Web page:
Total revenue was up 3.6% and net earnings increased 6.3%, even after accounting for NZ$121 million in impairment charges which, in New Zealand, they call abnormal expenses. Operating expenses, though, increased 4.6% (not including the abnormal expenses), showing the impact of competition in land lines, or traditional phone services, and the increased percentage of total revenue coming from lower-margin businesses such as cell phones and Internet broadband services.
Revenue was divided this way: 71.3% from New Zealand, 27.7% from Australia, and the other 1% from other countries. Telecom New Zealand remains the dominant telecom in its country, with consumer market shares (as opposed to the business market) of 70% for national calling, or land-line service; 69% for international calling; 62% for broadband Internet; and 45% for mobile phone service.
The company has been working down debt that it had accrued after its 1999 acquisition of AAPL, a fixed-line, Internet, and mobile services company serving Australia. Net debt (total debt minus cash and short-term investments) fell 20% compared with the year-ago period to NZ$3.8 million.
The high level of debt payment will ease substantially because of the new dividend payout policy, which will return 85% of income to shareholders. Telecom New Zealand gushes dividend dollars: The yield is 7.2%.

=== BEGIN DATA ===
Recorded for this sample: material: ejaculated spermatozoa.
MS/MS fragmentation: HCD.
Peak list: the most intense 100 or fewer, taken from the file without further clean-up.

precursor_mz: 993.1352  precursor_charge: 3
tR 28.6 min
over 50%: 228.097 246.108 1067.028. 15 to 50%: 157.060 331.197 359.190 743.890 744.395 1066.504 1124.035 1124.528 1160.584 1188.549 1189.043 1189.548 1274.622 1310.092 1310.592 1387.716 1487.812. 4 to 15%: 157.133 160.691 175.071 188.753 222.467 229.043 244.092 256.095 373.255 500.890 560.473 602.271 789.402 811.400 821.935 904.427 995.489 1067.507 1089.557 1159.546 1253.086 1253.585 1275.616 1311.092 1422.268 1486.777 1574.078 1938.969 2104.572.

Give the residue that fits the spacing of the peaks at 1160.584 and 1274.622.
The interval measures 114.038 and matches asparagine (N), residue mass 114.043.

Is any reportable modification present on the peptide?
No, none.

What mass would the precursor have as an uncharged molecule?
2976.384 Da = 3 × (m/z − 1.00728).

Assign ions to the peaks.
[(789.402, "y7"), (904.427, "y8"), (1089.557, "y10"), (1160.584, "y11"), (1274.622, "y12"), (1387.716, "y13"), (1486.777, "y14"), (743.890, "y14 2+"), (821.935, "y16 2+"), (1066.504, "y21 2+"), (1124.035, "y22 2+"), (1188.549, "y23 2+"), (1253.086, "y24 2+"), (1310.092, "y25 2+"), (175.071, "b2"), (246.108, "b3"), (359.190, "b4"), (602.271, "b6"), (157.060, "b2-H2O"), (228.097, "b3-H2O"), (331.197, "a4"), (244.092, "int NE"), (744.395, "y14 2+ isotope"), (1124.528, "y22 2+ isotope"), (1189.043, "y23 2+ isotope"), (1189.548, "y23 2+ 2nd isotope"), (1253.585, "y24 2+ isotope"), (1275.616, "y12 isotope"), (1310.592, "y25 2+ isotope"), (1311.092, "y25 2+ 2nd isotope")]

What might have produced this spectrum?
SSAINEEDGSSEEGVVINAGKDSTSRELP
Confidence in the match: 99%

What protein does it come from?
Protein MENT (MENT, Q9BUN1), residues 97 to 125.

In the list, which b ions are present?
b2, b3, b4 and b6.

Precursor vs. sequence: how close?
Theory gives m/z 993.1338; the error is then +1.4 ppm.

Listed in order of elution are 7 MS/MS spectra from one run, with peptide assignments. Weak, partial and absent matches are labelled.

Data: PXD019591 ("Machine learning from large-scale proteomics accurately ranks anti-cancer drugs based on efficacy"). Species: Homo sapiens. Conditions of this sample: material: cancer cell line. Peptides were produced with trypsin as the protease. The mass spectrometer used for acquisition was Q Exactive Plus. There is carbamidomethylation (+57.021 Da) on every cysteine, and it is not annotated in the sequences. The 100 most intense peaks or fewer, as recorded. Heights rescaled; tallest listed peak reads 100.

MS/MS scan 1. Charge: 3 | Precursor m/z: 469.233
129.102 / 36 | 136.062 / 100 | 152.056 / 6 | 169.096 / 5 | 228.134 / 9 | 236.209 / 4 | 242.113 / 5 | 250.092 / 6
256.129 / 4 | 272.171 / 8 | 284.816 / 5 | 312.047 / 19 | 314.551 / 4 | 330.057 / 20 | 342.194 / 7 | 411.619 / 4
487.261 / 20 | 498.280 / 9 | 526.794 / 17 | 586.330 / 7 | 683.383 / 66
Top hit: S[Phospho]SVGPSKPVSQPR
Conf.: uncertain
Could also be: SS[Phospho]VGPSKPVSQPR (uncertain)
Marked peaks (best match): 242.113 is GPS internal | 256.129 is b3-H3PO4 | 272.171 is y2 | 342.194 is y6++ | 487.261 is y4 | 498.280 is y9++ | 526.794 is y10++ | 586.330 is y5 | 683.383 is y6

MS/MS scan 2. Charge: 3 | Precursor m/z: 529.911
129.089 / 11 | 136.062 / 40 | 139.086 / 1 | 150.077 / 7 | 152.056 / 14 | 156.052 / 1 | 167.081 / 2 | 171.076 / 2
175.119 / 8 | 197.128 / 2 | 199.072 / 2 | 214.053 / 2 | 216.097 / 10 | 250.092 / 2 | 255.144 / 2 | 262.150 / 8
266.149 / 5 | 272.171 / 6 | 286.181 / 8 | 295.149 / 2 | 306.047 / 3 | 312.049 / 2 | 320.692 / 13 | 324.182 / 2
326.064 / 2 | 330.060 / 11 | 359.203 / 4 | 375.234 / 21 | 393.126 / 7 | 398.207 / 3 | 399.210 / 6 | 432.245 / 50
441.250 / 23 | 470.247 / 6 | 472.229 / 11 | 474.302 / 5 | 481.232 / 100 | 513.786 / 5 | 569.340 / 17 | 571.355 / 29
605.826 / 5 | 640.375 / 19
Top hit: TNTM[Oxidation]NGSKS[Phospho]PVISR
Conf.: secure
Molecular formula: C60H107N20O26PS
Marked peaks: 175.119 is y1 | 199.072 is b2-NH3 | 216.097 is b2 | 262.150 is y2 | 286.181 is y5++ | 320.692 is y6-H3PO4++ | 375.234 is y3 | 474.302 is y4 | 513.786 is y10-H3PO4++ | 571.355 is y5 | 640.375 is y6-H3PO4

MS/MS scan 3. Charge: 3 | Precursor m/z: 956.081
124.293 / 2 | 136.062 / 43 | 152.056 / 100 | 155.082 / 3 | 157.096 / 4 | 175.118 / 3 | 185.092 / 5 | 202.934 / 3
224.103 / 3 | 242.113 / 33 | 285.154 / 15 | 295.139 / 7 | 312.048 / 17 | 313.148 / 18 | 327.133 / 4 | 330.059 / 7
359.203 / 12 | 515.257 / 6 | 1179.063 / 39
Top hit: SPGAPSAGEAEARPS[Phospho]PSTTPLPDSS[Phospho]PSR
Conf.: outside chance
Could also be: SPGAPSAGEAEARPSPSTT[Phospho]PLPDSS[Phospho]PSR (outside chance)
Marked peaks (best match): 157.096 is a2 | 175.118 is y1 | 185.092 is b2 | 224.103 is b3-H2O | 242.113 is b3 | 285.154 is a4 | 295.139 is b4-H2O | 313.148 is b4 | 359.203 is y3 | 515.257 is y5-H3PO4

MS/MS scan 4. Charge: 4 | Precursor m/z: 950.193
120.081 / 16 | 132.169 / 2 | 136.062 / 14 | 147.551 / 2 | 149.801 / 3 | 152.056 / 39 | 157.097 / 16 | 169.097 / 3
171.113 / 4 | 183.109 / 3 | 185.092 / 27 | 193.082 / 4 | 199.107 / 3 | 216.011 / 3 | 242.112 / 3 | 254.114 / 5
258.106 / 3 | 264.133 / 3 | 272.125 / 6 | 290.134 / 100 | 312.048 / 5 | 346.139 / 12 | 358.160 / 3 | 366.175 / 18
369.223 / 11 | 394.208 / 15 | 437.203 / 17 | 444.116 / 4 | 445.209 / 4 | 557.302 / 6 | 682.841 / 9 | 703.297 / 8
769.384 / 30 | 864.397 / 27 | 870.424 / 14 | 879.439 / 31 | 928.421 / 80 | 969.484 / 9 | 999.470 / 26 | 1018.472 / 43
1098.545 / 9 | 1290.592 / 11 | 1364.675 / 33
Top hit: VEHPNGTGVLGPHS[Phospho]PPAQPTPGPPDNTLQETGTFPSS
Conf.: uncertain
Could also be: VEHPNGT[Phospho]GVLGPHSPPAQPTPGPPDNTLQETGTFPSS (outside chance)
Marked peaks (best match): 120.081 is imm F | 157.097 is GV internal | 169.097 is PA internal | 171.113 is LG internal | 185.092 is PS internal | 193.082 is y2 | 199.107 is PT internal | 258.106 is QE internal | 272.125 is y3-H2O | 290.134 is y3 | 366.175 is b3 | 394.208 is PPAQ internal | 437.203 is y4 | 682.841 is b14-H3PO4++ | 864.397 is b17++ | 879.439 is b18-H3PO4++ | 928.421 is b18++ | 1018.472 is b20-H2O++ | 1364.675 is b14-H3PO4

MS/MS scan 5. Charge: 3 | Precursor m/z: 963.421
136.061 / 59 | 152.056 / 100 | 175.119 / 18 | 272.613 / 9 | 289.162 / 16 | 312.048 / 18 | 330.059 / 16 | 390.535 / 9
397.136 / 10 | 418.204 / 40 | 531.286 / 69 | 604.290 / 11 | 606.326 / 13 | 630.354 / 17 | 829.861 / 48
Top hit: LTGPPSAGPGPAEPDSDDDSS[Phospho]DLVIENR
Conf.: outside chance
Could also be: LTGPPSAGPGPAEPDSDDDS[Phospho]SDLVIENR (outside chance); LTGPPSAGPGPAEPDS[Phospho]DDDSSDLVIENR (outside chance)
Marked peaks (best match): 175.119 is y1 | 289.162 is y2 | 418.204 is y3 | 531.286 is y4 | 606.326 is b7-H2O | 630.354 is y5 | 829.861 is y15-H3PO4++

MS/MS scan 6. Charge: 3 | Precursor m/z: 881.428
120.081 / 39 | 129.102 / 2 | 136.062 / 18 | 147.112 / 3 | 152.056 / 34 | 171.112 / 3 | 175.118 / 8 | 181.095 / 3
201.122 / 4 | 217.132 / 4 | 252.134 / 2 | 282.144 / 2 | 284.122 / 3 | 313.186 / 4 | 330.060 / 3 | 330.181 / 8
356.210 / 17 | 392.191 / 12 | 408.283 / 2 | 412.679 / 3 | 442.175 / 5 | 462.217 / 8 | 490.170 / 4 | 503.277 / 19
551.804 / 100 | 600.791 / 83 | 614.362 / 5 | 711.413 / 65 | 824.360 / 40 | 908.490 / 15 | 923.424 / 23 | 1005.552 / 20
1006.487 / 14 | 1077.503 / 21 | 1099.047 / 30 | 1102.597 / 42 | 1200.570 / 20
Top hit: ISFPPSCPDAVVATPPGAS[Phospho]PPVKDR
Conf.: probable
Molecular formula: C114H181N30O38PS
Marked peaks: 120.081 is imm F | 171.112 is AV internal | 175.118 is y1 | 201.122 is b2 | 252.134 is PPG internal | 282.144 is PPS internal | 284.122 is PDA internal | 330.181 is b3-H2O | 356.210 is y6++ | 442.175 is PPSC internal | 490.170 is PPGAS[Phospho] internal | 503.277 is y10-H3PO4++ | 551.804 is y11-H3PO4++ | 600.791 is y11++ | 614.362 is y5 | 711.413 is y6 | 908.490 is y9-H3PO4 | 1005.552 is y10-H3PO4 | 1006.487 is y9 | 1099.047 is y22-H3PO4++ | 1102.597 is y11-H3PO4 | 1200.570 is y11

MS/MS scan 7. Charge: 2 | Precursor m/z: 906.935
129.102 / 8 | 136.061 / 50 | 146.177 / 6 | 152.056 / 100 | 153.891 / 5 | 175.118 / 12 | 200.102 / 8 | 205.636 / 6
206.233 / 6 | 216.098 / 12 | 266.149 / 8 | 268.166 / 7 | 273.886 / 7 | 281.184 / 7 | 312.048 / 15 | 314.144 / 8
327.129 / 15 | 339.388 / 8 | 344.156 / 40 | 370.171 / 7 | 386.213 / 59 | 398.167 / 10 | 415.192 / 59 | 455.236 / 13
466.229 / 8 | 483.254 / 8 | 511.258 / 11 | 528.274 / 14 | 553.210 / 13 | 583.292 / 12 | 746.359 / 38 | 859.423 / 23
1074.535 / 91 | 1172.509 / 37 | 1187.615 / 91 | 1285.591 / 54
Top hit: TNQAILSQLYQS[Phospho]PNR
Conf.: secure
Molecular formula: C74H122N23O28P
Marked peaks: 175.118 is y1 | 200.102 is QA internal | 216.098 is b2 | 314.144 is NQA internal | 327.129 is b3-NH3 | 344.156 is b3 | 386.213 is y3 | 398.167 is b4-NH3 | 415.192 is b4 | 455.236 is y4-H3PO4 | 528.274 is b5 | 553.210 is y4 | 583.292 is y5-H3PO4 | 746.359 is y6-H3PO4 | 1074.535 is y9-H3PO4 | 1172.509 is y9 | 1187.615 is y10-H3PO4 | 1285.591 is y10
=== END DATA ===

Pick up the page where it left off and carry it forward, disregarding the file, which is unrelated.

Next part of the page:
The stock trades for 15 times the earnings expected for the fiscal year ending in June 2006. Analysts expect Telecom New Zealand to grow earnings by 4.2% a year for the next five years. Ignoring currency risks, the strong dividend plus the slow growth could still add up to a market-beating return.
A lot has happened since this company was privatized in 1990 by New Zealand and sold to Ameritech -- now part of Motley Fool Stock Advisor recommendation SBC Communications
If owning high-dividend-paying foreign telecommunications companies interests you, also take a look at fellow Income Investor recommendation Compania de Telecomunicaciones de Chile
Are you looking for great companies with outstanding dividends that offer both long-tern earnings and dividend growth? Try a free trial to the Motley Fool Income Investor newsletter and let it narrow that search down for you.